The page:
Two separate pilot tests in the US developed by the National Association of Convenience Stores (NACS) in conjunction with industry groups have revealed the challenges and opportunities in selling convenient, affordable meal kits at convenience stores.
In both meal-kit pilots, the intent was to address some downsides to many popular meal-delivery kits, such as cost, packaging waste, requiring a subscription, and the need to plan a day or more in advance to order them.
The NACS says the convenience-store channel served as a good retail testing ground for dinner meal kits because of its fuelling offer, with 80 per cent of the fuel bought in the US being sold at a convenience store.
The organisation added that consumers were most likely to fill up their vehicles during the evening rush, with 36 per cent of drivers filling up between 3pm and 7pm. An even higher proportion of millennials (41 per cent) filled up during this time frame, according to NACS consumer data.
The tests were set up to examine if the appeal of one-stop shopping – whether for fuel customers or others visiting stores in the afternoon and evening – could increase sales for a dinner meal kit.
Square One Markets
The first pilot test was in September 2015 at Square One Markets (Bethlehem, Pennsylvania) in cooperation with The Six O’clock Scramble cookbook, which includes “healthy and easy-to-create” recipes and meal plans for busy families.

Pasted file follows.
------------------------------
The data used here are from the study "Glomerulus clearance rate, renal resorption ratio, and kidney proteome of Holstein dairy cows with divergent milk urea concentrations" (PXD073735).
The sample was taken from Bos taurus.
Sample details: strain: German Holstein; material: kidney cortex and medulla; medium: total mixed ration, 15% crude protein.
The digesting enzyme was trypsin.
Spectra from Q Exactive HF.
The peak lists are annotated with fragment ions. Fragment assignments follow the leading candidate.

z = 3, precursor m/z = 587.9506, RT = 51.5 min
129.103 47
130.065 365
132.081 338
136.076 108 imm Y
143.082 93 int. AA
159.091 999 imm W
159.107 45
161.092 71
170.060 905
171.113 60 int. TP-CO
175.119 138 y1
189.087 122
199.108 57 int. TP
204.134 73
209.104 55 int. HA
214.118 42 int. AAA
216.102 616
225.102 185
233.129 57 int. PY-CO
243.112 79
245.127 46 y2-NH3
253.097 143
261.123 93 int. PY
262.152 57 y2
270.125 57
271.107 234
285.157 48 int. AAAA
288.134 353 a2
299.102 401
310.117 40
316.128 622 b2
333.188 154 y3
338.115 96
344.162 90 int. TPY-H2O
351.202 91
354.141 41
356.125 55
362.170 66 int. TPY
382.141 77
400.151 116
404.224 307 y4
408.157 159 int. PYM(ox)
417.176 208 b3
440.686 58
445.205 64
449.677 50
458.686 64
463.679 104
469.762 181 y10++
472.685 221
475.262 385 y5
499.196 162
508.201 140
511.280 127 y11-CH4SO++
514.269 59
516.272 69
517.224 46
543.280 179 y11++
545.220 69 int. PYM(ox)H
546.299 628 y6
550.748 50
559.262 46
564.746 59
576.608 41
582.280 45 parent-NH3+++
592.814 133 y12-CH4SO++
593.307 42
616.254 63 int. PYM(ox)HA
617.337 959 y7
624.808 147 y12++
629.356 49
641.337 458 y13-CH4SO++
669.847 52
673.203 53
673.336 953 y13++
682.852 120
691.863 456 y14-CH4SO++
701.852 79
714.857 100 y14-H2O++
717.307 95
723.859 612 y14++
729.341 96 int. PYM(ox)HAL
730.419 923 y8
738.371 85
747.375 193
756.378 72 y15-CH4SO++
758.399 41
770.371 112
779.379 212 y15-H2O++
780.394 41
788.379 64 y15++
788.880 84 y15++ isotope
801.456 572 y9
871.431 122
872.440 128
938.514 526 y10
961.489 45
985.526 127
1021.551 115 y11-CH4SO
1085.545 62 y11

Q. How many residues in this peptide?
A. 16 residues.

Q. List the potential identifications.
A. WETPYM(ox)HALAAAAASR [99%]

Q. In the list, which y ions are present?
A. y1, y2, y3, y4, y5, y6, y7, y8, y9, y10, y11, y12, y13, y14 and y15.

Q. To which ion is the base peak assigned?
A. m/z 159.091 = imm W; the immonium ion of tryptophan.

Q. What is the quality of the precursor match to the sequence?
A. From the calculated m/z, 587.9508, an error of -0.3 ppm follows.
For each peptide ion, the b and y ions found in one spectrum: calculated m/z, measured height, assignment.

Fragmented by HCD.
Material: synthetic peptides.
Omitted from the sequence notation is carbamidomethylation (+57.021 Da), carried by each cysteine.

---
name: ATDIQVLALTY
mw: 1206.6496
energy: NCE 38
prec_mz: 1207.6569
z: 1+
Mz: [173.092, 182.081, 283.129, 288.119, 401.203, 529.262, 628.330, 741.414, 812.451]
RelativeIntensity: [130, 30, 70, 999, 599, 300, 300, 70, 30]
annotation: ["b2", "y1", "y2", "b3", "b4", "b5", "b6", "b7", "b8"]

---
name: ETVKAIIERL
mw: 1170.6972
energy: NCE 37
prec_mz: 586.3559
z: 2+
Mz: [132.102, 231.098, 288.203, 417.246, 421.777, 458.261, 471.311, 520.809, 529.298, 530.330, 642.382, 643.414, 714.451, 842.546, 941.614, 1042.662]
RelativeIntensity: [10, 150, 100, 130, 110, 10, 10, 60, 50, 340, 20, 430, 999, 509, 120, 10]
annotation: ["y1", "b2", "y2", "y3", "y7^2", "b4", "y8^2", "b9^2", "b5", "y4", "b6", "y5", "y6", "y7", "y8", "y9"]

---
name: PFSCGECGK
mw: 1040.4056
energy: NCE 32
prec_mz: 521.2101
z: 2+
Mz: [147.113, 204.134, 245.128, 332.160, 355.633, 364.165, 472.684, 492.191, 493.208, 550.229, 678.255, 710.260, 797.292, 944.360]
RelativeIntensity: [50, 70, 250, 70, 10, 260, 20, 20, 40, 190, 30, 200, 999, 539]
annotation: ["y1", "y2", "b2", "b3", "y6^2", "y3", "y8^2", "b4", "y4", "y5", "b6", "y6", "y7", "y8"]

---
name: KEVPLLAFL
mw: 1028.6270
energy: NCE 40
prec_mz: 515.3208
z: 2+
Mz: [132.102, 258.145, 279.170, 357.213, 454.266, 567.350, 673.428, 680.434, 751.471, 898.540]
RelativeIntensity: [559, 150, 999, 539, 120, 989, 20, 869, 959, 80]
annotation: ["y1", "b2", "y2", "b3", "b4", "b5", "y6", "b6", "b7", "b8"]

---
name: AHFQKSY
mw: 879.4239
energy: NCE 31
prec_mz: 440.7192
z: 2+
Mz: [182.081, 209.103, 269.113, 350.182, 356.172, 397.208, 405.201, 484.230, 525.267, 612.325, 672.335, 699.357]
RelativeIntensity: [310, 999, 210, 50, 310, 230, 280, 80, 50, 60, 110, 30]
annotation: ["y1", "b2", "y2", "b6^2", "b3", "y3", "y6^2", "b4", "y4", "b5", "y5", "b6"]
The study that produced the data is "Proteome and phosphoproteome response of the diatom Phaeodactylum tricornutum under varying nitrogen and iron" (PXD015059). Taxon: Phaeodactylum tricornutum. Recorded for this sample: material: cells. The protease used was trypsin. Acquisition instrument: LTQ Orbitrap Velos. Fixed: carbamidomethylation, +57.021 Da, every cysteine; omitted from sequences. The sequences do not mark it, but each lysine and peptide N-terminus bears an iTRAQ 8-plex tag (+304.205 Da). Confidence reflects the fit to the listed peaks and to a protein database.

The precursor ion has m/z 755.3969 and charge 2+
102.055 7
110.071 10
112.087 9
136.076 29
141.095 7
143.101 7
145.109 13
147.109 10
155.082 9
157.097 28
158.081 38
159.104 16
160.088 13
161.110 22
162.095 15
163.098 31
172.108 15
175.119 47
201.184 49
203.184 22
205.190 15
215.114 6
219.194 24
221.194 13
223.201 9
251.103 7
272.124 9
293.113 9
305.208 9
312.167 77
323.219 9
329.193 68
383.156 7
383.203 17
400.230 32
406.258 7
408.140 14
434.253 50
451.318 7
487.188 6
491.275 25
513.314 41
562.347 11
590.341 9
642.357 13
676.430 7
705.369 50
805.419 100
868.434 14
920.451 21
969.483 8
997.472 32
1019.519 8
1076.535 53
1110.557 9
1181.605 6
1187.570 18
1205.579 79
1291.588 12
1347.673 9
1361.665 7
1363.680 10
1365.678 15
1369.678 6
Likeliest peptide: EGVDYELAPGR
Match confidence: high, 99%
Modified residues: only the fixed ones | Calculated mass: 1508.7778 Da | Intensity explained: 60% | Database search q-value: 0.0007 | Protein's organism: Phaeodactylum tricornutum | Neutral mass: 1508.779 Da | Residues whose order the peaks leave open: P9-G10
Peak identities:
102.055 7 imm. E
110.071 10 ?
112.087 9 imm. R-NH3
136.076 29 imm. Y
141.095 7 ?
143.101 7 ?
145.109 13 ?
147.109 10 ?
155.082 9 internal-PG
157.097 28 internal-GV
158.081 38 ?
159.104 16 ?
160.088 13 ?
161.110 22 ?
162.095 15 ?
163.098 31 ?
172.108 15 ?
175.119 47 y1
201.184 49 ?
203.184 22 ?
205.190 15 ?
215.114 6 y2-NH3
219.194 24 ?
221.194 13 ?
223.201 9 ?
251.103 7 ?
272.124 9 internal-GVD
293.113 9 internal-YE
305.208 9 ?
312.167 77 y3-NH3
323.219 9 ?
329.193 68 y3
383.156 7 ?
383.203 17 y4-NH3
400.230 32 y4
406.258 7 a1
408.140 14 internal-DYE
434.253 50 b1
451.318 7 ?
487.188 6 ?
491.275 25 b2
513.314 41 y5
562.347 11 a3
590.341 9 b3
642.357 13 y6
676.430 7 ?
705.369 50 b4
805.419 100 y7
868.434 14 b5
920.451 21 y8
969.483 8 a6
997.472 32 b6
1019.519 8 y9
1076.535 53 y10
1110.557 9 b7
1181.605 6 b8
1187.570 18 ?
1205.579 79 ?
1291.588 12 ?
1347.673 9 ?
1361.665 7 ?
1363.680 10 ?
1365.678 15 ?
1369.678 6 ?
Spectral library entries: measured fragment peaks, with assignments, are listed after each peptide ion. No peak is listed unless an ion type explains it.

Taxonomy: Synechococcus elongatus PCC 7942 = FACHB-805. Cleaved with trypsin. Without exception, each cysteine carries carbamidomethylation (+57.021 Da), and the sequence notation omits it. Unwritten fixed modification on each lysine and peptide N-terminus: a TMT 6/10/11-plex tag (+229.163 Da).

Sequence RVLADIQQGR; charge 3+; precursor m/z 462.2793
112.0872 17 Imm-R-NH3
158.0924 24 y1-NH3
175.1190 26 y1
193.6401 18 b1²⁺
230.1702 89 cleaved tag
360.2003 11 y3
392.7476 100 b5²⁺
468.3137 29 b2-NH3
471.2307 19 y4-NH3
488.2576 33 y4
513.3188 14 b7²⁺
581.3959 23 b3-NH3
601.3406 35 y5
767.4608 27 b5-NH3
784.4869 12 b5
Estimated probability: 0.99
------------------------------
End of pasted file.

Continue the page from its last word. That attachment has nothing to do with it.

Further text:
Meal kits were developed for four people at US$5 ($6.20) or less per person. While the sales did not match expectations, NACS says the test attracted considerable attention in the media and the nutrition community. It also uncovered several challenges, primarily that small chain stores such as Square One Markets often struggle to procure certain fresh ingredients directly from suppliers and distributors. There were also marketing challenges, especially because convenience stores were not thought of as a dinner-meal destination in the market.
The second test, launched in March 2017 at the Shaw’s 88 Kitchen store at Utah State University (USU), examined whether consumers (both students and faculty) would embrace a “healthy meal” kit that could be bought on campus and prepared at home. The meal kits – Chef in a Box from Aggie Eats – offered students and staff a variety of two- and four-person “healthy meal” options, including vegetarian and meat choices.
The NACS says USU received mostly positive feedback from faculty and students, but ultimately the meal kits presented too many logistics-related challenges, resulting in USU shutting down the test before the planned end date.
NACS Vice President of Strategic Industry Initiatives Jeff Lenard says both tests demonstrate the marketing, merchandising and sourcing challenges convenience stores face in producing and selling meal kits to customers.
“While consumer surveys and trends may point to opportunities, it’s also important to examine execution, especially in small-format stores where every square foot of floor space is critical,” he said.
“Dinner meal kits may be a concept that is still ahead of its time for smaller convenience stores. However, it still may be appropriate for larger convenience-store chains that have their own distribution centres, bakeries and commissaries, or those that operate highly evolved and dedicated foodservice programs.”